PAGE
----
Sunday, July 23, 2006

Although they are small in size, this amazing fruit is one of the most powerful anti-aging

Although they are small in size, this amazing fruit is one of the most powerful anti-aging powerhouses you can find. Consider just some of the blueberries amazing qualities:

Brain food (it’s not just fish anymore). Blueberries have been added to the list. Up until very recently, the belief has been that the decline in brain function, in both cognitive and motor aspects, is inevitable and irreversible. Consider the impaired sense of balance that is one of the telltale signs of aging (the elderly are notorious for falling down for no apparent reason). A young person can usually stand on one leg, even with eyes closed, much longer than an older person, who begins to sway and quickly needs to put down the raised leg in order to prevent a fall. We maintain our posture by automatically correcting against swaying motion; when the conduction of neural signals slows down with aging, we easily lose our balance. It turns out that daily doses of blueberries are the only treatment known that can reverse the deterioration of motor function with aging!

The phytochemicals in the blueberry extract appear to speed up neural communication. Blueberry-supplemented neurons have a better ability to communicate with each other.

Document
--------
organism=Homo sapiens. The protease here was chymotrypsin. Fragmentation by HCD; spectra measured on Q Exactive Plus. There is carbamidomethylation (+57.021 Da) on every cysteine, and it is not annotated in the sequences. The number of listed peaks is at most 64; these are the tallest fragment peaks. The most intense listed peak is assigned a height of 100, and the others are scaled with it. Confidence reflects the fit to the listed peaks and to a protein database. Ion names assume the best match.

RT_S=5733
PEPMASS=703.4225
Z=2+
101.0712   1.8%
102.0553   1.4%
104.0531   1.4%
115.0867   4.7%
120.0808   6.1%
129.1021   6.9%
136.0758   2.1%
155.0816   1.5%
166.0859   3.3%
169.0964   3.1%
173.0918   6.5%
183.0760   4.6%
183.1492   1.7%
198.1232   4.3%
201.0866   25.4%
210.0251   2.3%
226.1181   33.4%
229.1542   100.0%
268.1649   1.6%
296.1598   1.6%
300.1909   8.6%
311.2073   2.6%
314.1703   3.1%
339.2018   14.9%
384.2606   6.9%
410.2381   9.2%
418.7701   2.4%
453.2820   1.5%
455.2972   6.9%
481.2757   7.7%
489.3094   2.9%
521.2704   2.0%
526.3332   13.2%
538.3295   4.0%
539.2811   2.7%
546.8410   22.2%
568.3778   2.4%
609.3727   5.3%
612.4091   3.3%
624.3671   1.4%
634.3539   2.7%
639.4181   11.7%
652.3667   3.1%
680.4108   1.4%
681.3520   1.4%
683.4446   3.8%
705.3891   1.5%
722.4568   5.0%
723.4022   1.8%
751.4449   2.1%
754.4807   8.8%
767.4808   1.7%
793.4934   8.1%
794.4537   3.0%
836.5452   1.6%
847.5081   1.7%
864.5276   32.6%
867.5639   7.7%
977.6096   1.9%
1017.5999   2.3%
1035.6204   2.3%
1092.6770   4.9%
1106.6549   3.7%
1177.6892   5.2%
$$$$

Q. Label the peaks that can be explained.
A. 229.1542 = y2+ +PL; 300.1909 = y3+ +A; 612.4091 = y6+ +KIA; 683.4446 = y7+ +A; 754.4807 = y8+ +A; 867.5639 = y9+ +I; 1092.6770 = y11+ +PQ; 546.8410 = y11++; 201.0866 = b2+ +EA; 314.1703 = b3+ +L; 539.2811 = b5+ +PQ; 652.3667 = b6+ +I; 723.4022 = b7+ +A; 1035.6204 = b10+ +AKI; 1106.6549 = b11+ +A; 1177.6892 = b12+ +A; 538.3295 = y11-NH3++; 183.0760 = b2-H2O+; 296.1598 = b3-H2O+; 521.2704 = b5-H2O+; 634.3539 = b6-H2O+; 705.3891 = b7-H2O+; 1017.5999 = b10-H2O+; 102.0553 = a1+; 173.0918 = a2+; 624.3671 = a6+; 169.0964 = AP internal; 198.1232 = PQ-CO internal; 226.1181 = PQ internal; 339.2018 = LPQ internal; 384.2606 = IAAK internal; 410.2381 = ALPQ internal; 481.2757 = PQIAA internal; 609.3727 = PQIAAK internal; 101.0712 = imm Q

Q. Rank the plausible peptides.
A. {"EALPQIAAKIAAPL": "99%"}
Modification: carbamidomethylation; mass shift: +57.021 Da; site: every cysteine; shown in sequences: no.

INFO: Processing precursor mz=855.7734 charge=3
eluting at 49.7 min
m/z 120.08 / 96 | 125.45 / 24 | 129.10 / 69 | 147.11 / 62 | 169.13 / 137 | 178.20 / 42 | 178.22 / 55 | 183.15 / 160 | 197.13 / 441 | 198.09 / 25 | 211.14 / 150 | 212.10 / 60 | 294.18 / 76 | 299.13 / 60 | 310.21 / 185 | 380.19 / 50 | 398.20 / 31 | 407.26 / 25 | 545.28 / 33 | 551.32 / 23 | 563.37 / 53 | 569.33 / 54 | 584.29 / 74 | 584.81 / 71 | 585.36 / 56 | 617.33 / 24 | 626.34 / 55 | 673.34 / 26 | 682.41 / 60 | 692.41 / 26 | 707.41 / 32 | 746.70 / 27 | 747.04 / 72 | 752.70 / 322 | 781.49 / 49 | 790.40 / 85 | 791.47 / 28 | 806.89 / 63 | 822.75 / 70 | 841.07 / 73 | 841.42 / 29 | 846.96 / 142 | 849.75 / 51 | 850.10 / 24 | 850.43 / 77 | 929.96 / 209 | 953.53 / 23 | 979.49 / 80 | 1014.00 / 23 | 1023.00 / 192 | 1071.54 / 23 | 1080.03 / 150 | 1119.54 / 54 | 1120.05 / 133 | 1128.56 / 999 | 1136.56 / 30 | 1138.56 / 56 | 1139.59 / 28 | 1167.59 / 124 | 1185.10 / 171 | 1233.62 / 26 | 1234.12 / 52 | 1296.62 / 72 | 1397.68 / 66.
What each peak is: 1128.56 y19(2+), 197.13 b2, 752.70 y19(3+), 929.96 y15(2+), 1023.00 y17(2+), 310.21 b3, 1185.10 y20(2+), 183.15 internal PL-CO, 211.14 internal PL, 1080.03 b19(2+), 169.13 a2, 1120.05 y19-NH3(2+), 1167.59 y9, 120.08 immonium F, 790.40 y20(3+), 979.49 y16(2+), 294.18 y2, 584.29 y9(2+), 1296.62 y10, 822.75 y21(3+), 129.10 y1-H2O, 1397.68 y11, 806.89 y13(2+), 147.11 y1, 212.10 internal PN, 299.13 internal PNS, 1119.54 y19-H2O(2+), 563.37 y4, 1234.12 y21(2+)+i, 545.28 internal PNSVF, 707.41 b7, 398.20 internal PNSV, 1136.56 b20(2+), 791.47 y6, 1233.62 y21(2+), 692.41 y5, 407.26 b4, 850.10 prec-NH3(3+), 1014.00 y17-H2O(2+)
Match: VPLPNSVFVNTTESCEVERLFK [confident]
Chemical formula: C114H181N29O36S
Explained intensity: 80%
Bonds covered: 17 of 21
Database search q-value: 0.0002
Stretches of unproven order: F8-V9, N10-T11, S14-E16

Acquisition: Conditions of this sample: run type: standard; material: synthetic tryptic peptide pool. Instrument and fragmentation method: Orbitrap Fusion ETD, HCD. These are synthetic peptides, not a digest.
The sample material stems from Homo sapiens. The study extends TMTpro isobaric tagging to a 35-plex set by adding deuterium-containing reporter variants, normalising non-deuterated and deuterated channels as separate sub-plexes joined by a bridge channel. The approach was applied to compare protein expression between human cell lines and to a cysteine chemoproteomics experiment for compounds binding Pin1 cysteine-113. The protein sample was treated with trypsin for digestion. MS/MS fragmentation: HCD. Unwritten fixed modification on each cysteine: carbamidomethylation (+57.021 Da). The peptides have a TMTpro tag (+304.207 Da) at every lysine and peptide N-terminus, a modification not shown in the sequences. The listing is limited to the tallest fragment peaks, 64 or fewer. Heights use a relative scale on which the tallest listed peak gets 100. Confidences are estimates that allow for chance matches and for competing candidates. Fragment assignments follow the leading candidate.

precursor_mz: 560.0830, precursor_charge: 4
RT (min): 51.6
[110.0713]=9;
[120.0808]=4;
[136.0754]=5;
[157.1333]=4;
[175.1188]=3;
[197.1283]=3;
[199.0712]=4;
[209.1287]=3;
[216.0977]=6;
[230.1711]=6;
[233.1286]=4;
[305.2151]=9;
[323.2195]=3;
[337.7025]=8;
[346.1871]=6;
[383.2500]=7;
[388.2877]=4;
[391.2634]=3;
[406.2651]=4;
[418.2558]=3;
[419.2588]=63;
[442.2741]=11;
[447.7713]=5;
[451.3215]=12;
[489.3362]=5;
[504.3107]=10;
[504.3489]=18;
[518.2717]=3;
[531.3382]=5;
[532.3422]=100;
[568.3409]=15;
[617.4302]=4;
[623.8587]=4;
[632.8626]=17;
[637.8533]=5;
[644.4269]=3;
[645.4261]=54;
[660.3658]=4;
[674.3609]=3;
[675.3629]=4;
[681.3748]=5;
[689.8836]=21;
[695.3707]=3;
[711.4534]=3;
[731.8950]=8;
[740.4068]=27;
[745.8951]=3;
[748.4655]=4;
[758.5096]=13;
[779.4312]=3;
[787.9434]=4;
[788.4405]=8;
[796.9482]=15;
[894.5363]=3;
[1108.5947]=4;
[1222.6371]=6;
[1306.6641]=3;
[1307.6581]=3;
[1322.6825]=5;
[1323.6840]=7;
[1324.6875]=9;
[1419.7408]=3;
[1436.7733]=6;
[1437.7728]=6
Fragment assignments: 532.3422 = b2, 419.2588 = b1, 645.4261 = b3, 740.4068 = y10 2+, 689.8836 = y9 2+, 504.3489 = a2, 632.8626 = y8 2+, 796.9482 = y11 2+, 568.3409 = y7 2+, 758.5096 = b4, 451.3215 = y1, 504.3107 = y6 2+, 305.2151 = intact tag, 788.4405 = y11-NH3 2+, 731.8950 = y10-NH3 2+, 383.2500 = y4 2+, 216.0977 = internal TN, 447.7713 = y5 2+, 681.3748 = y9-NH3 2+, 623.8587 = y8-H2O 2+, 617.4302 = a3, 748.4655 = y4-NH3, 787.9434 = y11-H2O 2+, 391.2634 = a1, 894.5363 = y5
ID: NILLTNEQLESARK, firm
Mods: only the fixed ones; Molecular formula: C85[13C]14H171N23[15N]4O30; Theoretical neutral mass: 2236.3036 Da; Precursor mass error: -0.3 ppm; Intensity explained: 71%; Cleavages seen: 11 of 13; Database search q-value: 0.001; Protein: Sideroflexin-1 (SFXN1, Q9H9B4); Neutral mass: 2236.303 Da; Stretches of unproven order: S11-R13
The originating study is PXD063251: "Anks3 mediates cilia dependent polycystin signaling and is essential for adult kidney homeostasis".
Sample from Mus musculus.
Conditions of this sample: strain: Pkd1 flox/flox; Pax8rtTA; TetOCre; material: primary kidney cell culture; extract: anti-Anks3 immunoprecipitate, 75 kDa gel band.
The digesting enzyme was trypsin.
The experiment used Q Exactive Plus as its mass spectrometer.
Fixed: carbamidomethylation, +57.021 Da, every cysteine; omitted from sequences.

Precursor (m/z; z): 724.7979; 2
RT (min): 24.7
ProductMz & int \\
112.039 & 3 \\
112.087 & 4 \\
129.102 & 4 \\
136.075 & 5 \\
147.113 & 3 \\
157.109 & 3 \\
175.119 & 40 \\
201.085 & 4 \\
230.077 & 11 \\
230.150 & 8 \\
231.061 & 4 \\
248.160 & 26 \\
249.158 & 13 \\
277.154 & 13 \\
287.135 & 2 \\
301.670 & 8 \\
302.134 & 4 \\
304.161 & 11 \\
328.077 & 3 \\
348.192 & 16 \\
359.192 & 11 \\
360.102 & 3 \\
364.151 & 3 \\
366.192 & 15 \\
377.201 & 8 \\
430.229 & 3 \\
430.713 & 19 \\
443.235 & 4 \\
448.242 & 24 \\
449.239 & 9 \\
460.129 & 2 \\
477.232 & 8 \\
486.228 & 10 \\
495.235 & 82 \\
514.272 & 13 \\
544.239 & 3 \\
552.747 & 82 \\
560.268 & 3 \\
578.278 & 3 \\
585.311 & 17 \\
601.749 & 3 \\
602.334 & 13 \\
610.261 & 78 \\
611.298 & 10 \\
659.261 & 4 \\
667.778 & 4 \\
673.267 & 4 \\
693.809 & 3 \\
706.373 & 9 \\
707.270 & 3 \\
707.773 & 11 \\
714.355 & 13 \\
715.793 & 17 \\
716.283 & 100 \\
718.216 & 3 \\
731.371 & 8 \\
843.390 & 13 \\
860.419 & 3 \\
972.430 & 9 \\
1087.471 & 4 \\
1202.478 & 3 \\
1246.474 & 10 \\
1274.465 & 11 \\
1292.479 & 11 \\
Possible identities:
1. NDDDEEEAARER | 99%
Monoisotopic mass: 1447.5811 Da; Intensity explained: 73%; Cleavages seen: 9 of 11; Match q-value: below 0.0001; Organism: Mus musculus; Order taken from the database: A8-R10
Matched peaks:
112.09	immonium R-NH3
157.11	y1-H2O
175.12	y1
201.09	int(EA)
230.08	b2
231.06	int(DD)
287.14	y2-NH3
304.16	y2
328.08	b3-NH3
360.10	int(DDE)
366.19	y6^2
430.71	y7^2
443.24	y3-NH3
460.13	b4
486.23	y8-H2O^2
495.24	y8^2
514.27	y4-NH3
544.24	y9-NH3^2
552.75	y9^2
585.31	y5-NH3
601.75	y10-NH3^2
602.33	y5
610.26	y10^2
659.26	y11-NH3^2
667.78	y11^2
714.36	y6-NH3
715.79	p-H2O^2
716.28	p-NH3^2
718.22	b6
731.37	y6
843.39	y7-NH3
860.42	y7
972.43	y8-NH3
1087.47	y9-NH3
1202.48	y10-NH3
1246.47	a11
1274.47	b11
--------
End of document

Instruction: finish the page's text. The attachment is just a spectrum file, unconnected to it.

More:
Phytochemicals contained in blueberries prevent cell death and the loss of nerve growth factors.
Blueberries allow the body a greater ability to release dopamine, an energizing, stimulatory neurotransmitter. Blueberries also protect us from the loss of dopamine cells that is normally seen with aging. By increasing brain energy production and maintaining youthful brain function, dopamine exerts an extremely important anti-aging effect. And, since dopamine decreases as we age, blueberries become even more important as we get older.

According to research findings at the Rutgers Blueberry Cranberry Research Center in Chatsworth, N.J., blueberries help promote urinary tract health. Explains Rutgers scientist Amy Howell, Ph.D, blueberries, like cranberries, contain compounds that prevent the bacteria responsible for urinary tract infections from attaching to the bladder wall. And, unlike cranberries, blueberries need no sweetening to to be palatable.

Wild Blueberries, like their European cousins, bilberries, have very high concentrations of anthocyanin, a natural compound linked with many health benefits including reducing eyestrain and improving night vision. Ronald L. Prior, Ph.D, director of the USDA studies that ranked blueberries number one in antioxidant activity, plans to study the ability of blueberries to prevent macular degeneration, a disease of the retina and the leading cause of blindness in people over age 65.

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